Compared to the white patients who lived in economically impoverished areas, the physical function after two years of surgery was worst in black patients who lived in the deprived area, found the researchers. In wealthier areas, they could not notice any difference in hip replacement outcomes between blacks and whites.
The researchers at Hospital for Special Surgery (HSS) collected the data from a total hip replacement registry. It was included more than 4,000 patients, who underwent hip replacement surgery. The research team compared the outcomes like pain and physical function two years after surgery between blacks and whites.
Using the census tract variable 'percent of the population with Medicaid insurance coverage,' the researchers measured the community deprivation, said Susan Goodman director of the Integrative Rheumatology and Orthopedics Center of Excellence at HSS. “We found that black patients living in these areas did worse in terms of physical function than white patients in those neighborhoods.”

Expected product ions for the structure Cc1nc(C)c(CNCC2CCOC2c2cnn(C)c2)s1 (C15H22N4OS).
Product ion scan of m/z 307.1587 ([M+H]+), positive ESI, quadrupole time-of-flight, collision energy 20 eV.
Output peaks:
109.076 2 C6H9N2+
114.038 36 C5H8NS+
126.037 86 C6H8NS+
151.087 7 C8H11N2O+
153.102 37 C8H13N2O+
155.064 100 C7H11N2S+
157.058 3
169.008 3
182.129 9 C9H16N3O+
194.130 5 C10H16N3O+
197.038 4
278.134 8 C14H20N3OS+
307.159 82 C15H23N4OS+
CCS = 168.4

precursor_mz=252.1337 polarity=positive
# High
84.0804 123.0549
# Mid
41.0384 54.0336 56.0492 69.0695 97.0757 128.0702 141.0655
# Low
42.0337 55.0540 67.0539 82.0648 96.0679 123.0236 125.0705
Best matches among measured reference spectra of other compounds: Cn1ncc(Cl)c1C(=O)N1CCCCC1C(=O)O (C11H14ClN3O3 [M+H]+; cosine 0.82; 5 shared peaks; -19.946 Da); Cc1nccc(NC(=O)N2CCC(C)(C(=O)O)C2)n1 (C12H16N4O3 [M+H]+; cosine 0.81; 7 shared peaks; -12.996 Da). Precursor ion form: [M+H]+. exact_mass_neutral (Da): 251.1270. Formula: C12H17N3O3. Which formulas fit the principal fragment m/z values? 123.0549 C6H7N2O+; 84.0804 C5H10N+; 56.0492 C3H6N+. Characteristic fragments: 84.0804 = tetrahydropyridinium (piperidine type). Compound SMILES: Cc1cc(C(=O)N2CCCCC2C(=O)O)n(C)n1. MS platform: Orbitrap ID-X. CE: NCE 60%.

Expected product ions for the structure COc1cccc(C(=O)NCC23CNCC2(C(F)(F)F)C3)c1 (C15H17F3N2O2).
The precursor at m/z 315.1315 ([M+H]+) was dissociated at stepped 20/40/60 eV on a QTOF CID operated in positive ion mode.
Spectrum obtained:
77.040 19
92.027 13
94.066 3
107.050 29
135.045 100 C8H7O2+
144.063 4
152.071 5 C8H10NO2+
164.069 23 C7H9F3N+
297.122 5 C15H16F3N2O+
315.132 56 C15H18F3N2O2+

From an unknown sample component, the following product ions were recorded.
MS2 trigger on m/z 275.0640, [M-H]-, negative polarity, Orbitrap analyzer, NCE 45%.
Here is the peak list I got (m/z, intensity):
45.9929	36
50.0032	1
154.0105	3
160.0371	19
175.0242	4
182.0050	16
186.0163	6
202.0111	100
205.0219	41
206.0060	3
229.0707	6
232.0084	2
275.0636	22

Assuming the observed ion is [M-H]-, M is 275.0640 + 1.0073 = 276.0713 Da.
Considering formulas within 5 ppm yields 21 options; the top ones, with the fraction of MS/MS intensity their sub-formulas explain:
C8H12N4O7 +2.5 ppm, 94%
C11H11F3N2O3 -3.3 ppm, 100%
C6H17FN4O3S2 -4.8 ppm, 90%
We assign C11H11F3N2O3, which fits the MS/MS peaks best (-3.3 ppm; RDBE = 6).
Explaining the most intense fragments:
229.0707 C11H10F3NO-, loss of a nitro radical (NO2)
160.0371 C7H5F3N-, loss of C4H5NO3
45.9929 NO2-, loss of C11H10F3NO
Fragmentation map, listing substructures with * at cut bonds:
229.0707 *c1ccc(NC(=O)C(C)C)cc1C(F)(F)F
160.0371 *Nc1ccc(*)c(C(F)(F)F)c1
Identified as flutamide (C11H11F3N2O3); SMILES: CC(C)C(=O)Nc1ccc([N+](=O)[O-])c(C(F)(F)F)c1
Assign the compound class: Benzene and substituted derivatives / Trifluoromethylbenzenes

The hip replacement outcomes like pain and physical function were assessed by using the Western Ontario and McMaster Universities Osteoarthritis Index (WOMAC), a tool for health status evaluation. The researchers interviewed the patients to evaluate the physical actions including walking, rising from a chair, getting out of bed, using stairs, putting on socks, shopping and other activities of daily living.
Dr. Goodman said, “Although we're unable to pinpoint a specific reason for the study findings, perhaps the message for doctors is try to identify patients at risk of a less favorable outcome and provide them with extra support.”
At the initial stage of medical care to the patients who were from impoverished areas, the researchers could find much worse pain and functions in those patients. Community-based outreach and education could help the patients to receive the appropriate care before their condition worsens further, Dr. Goodman concluded